7 Days and Counting - The Alaska Connection

The next series of events fell into place and helped us resolve our final issue. Where specifically would be to view the Eclipse. I had been talking about my trip to Alliance, NE and the Eclipse since April with my golfing friends. They had quizzed me for my reasons to travel so far instead of just going to Southern Illinois. So they had heard my rational and the town of Alliance, NE man, many times.

  One of my golfing buddies was taking  a 2 week trip to Alaska during July.  Once he got back in early August, I was interested to hear about his trip and the sights he took in. While he was giving me the details, he said he had something interesting to tell me. He said that during the trip, they met another couple and teen age son on their trip. He said they really enjoyed talking with their son and struck up a friendship with the family during the two weeks. As they talked, the couple said they were from Alliance, NE. My golfing buddy said he knew about Alliance and the upcoming Eclipse. He also said one of his friends, me, was planning to travel to Alliance to view the Eclipse. Before they parted ways, the couple offered the opportunity to stay with them  the night before the eclipse.  I explained to my friend that we wouldn't feel comfortable imposing on his Alliance friends, but if they didn't mind, we would be happy to view the Eclipse from their home, which was just to the E. of Alliance. He relayed the information and gave me their e-mail address, I exchanged and e-mail and phone call and then we were set. We had our viewing location nailed down in Alliance.  My wife and I are extremely grateful to the couple and their son from Alliance for their friendship and hospitality on our trip.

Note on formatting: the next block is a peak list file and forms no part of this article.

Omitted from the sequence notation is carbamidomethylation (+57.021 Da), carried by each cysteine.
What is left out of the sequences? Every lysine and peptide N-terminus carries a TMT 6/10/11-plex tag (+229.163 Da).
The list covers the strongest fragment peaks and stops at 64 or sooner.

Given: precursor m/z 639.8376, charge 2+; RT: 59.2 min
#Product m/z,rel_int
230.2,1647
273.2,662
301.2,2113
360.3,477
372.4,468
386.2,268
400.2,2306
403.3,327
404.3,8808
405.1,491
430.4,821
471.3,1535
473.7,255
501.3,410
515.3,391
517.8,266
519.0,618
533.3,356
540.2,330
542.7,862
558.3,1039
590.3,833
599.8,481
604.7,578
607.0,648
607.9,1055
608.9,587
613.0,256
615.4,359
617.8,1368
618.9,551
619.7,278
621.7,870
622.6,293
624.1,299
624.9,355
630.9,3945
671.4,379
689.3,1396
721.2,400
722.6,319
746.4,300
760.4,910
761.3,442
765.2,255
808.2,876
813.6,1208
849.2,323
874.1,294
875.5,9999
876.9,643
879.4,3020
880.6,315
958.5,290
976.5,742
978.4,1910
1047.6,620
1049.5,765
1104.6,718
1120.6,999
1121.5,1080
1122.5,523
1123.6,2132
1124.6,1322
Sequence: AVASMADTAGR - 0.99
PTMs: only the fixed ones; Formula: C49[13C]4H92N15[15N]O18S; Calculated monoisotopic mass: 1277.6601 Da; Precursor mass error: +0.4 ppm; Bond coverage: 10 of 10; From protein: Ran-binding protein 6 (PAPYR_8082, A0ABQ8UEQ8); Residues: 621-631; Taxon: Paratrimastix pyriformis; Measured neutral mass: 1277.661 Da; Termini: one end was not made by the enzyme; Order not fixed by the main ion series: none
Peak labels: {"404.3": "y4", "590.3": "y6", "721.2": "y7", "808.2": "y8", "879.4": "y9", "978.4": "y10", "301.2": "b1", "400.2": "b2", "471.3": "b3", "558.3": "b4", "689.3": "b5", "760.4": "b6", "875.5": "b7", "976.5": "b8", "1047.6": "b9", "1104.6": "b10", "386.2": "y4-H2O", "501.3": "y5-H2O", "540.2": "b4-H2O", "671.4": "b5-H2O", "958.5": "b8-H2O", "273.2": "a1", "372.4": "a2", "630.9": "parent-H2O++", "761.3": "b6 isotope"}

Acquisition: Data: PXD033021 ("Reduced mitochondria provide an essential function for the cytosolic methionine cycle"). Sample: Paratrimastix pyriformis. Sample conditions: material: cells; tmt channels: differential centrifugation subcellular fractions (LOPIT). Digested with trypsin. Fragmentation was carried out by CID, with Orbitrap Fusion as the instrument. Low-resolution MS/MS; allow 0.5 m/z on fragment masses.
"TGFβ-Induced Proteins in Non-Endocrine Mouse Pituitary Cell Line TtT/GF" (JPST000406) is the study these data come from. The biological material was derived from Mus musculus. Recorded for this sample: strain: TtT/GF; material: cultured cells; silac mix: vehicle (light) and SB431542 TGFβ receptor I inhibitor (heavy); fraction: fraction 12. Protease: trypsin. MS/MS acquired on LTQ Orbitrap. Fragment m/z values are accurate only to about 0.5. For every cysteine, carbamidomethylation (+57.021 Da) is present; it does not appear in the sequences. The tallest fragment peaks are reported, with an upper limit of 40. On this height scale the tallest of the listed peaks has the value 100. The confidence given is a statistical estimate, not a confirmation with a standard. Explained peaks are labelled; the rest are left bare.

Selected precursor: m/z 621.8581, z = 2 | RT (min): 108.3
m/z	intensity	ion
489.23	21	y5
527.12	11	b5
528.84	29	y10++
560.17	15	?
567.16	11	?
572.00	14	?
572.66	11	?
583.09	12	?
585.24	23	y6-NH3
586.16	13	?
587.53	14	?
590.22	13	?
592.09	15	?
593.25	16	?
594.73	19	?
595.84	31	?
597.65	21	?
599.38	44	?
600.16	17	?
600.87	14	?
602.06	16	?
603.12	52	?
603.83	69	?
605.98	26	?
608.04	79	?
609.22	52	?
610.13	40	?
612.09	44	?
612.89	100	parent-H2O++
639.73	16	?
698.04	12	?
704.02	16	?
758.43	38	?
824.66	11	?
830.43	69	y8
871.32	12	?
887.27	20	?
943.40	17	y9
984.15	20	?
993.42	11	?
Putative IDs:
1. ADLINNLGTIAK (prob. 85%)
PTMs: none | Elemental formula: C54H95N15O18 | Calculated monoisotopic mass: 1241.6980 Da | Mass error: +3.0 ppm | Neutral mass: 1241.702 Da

6 Days and Counting - A small change in Plans

With less than a week before the Eclipse, the media was in full swing covering "The Great American Eclipse of 2017".  We started hearing reports of traffic jams already starting in Oregon as people were traveling to viewing locations. I was amazed by this, but also concerned. Our plan was for a 12+ hour trip to Sidney, NE on Sunday. If we ran into traffic issues, it might be very late before we would arrive. After some discussion, we decided to book a hotel in Omaha, NE for Saturday night. This would give us a much shorter drive on Sunday and even if we hit traffic, we would expect to get to our hotel at a good time. I booked the hotel with no issues and we were back to our final preparations.

5 Days and Counting - One more change and we are set

We contiued to have discussion and thoughts about potential traffic.  The new coverage kept up the theme of reports of traffic jams and hords of people trying to get to view spots along the Eclipse Path.  After some consideration, I canceled the hotel in Omaha and booked Saturday night in Sidney, NE.  Figured it would be better, just continuing to our destination.  Our hotel for Sunday night did not have any rooms left, but there was anothe hotel nearby with avaliablity.  I booked Statuday night in Sidney.  This would give us a little extra time to check out the surrounding area and possibly meet our hosts the day before the event.